Gerald Feinberg, a physicist at Columbia University, writes that his book will “attempt to predict the changes that will take place over the next few decades in the content of science and in the lives of scientists,” especially physicists and biologists. He does not think that there is a “procedure for anticipating the future of science,” a science of science, but he supposes that he can identify the gaps in existing science and then “speculate on how they might be filled.” He also thinks that he can foretell future scientific developments “by analyzing the ways in which science has evolved in the past, and using these insights to make educated guesses about future breakthroughs.”

The result of Feinberg’s predictions is a scientific utopia, where computers share scientists’ thoughts, spare human organs are kept on hospital shelves like carburetors, and genetic engineers wave magic wands that cure inherited diseases. Forecasts of this kind are often bandied about, and laymen may wonder how seriously to take them. Feinberg’s book stimulated me to try to find out whether any such advances are foreseeable on the basis of present scientific knowledge and whether there are other important advances already in the making that are not foreseen in his book.

Feinberg believes that “computer capabilities are evolving very rapidly,” and that “computers will not only become better tools to aid human thought but also partners in human thought.” He asserts that “once we understand any intellectual activity well enough to describe clearly what it accomplishes, then eventually we can teach computers to do it.” He cites as an example advances in artificial intelligence that “could result in small computer packages with decision-making capabilities comparable to those of human beings” to replace human beings in space probes.

How likely are computers to develop in this way? Today computers are cleverer than people in some ways and stupider in others, but above all they are different. Computers work about three million times faster than brains, because electric pulses travel along nerves at a mere 100 meters a second, while they travel along metal wires at nearly 300,000 kilometers a second. The memory storage capacity of computers is enormous, since in addition to the thousands of millions of numbers stored in their own memory, they can be made to have almost instant access to a multitude of satellite discs and magnetic tapes. This allows computers to memorize the timetables and passenger bookings of all the world’s airlines and spurt out any part of this information at the pressing of a few buttons, something that no human brain could possibly do.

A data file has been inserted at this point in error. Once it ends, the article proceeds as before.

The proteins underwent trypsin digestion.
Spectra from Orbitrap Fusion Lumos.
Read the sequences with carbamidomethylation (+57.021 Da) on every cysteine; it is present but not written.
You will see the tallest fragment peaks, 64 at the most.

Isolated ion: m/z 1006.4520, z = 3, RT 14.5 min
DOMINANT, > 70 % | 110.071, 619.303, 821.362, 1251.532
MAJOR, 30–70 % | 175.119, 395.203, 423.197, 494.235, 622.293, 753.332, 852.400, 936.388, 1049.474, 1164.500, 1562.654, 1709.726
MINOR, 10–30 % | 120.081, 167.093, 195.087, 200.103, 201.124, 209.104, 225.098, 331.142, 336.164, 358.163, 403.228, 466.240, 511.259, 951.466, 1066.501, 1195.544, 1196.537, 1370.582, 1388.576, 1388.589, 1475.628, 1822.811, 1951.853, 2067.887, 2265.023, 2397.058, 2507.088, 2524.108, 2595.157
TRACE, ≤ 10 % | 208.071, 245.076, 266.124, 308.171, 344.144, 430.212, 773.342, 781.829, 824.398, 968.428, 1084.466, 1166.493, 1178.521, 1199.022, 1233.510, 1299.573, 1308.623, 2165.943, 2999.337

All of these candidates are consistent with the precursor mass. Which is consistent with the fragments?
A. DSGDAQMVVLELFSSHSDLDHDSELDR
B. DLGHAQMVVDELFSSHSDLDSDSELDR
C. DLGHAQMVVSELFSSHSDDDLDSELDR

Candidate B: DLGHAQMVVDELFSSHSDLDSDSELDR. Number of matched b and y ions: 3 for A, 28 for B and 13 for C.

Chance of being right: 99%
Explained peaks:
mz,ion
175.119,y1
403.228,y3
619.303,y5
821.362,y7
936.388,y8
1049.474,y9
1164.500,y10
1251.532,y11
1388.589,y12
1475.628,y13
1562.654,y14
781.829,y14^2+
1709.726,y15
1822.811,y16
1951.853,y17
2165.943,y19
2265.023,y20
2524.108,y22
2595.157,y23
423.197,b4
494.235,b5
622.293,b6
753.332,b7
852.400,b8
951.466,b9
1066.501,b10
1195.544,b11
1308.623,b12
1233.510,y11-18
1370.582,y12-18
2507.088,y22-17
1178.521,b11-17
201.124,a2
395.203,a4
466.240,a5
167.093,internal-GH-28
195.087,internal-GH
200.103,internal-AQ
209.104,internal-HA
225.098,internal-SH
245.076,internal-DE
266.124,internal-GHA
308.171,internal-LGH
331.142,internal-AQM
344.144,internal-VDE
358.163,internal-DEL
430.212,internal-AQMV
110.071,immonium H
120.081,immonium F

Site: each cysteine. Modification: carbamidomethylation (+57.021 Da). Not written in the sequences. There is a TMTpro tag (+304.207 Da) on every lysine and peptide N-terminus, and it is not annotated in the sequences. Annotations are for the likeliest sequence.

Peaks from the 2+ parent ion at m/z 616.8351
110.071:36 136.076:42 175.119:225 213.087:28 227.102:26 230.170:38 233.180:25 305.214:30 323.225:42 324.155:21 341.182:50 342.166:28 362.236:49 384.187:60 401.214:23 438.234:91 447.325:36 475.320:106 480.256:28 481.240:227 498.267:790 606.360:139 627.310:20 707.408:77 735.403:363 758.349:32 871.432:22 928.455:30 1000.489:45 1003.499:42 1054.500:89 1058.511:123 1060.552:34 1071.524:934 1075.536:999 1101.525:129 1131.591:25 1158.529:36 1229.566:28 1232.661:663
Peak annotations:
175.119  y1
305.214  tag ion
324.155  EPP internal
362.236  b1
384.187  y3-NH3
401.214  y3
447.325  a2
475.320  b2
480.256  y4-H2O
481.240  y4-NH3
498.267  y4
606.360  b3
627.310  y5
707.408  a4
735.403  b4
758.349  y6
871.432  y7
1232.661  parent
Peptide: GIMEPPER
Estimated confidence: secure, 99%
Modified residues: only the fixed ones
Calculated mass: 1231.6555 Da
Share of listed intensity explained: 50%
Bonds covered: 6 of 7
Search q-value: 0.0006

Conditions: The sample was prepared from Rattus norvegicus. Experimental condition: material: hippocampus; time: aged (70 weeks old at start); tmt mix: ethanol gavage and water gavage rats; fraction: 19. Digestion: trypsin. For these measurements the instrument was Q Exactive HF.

On the other hand, brains are more versatile—for example, they can create works of art and make scientific discoveries. The reasons for this may not all be known yet, but here are some of them. In a computer, each switch works as an on–off device and is normally connected to only three other switches, while each of the ten thousand million nerve cells in the brain may be connected to more than a thousand others. Most connections act not by transmitting electric currents, but by transmission of specific chemicals. The transmitters in the brain are of many kinds, and their action is “tuned” in a multitude of different ways by at least forty other chemical compounds secreted in various parts of the brain, such as the natural pain relievers called enkephalins, which can stop pain signals from peripheral nerves reaching our consciousness. (I feel sure that laughter is one way of triggering their release.) While computer memory is generated by the magnetization of tiny clusters of metal atoms, brain learning requires chemical synthesis, perhaps for making new nerve connections. Computers run on electrical energy, while brains run on chemical energy. Computers deprived of current can be revived; brains deprived of oxygen for more than a few moments are dead. In short, computers are electromagnetic devices with fixed wiring between more or less linearly connected elements, while brains are dynamic electrochemical organs with extensively branched connections continuously capable of generating new molecules to be used as transmitters, receptors, modulators, and perhaps also capable of making new connections.